Here is described the newly established method for direct enzymatic synthesis of phosphatidylthreonine (PtdThr). It is the first report on enzymatic synthesis of this rare phospholipid. It utilizes phospholipase D (PLD)-catalyzed transphosphatidylation, in which the head group of phosphatidylcholine (PtdCho) is exchanged to L-Threonine (L-Thr). An attempt to catalyze the reaction between PtdCho and L-Thr using wild-type PLD is not successful, possibly because the secondary hydroxyl group of L-Thr is not accessible to the enzyme. To synthesize Ptd-L-Thr, the natural PtdThr isomer, engineered PLD variants active toward secondary hydroxyls of inositol are screened for their ability to accept L-Thr. Six variants are identified as positive, among which 187F/191Y/385L (FYL) shows highest activity. After optimizing the reaction parameters, Ptd-L-Thr content reaches approximately 30 mol%. The product is isolated by column chromatography with the overall yield of 5.2%, and its structure is confirmed by NMR. In addition, the FYL variant can also react on some stereoisomers of threonine, L-allo-Thr, and D-allo-Thr as well as L-Thr, but not D-Thr. Ligand docking simulation explains the enzyme's preference toward these stereoisomers; L-, L-allo-, and D-allo-Thr can bind to the enzyme's active site in a productive orientation, whereas D-Thr binds in a position which makes the reaction impossible to proceed. Practical Applications: The enzymatic method enables one-step synthesis of PtdThr from PtdCho and L-Threonine without any protection/deprotection steps, thereby being much more simple and less hazardous than the currently used chemical methods. The synthesized PtdThr can be isolated in pure form and used as a reagent for elucidation of its biological functions. A method for one-step enzymatic synthesis of phosphatidylthreonine (PtdThr) is described. It uses the head group exchange of phosphatidylcholine (PtdCho) with Threonine(Thr) catalyzed by an engineered phospholipase D (PLD). The enzyme can accept some stereoisomers of Thr, that is, L-Thr, L-allo-Thr, and D-allo-Thras the substrates to give the corresponding PtdThr, but notD-Thr. Docking simulation explainsthe enzyme's preference toward thesestereoisomers; L-, L-allo-, and D-allo-Thr can bind to the enzyme's active site in a productive orientation, whereas D-Thrbinds in a non-productive orientation which makes the reaction impossible to proceed.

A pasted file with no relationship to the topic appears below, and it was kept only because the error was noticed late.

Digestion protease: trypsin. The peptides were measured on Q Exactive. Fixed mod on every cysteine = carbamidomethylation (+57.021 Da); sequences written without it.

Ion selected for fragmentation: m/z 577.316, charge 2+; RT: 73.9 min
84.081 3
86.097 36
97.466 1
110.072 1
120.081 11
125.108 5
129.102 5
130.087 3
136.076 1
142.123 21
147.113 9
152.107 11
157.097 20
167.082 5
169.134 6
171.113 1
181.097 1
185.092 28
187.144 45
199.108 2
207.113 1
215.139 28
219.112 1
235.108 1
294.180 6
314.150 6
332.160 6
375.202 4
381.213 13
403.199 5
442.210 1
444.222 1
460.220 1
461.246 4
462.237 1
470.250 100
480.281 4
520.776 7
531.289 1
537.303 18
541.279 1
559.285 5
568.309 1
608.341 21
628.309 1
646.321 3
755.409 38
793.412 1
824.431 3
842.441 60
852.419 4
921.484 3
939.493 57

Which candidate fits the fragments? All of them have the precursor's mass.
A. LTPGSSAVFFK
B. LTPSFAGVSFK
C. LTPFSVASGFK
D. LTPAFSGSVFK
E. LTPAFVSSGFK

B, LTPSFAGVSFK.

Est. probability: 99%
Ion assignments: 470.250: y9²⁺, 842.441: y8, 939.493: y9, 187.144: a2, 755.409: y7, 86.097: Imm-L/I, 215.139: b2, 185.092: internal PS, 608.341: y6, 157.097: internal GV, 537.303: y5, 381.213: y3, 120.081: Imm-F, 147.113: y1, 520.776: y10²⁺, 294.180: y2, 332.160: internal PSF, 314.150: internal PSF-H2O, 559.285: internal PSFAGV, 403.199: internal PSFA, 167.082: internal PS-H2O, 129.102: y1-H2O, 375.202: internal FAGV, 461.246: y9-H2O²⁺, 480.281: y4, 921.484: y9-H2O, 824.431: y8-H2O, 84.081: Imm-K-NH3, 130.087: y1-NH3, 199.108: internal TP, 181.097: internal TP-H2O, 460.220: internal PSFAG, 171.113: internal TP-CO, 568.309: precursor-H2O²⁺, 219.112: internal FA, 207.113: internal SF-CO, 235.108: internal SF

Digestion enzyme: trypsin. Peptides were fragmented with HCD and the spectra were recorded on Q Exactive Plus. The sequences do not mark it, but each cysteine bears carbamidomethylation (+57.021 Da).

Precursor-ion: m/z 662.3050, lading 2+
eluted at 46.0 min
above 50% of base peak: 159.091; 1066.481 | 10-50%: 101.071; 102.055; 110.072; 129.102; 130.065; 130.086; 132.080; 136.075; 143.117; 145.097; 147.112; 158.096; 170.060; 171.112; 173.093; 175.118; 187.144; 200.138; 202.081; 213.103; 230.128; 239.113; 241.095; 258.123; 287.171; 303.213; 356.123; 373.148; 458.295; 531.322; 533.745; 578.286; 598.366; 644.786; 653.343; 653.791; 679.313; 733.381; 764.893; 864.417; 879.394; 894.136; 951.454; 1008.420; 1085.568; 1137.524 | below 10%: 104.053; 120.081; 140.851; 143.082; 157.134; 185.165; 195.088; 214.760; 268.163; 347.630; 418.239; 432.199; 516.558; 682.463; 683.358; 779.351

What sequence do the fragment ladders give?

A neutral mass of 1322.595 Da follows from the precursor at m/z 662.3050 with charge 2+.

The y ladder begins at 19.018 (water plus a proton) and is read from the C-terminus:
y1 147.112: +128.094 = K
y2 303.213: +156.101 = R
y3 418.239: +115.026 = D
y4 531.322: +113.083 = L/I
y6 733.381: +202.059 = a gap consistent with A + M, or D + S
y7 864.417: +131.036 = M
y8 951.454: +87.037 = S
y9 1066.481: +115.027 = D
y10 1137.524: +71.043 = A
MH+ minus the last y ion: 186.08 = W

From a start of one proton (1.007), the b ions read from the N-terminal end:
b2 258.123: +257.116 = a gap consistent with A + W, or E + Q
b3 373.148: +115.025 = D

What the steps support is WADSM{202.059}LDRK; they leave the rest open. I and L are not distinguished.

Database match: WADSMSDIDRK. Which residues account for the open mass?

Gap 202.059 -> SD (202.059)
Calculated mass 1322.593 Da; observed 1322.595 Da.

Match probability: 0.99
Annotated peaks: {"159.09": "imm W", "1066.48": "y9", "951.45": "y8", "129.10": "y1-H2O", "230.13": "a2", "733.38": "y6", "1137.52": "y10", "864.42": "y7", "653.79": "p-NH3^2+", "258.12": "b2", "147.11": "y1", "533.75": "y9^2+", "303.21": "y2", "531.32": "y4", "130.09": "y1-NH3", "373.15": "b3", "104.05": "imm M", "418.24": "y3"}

- phospholipase D
- protein engineering
ASJC Scopus subject areas
- Food Science
- Industrial and Manufacturing Engineering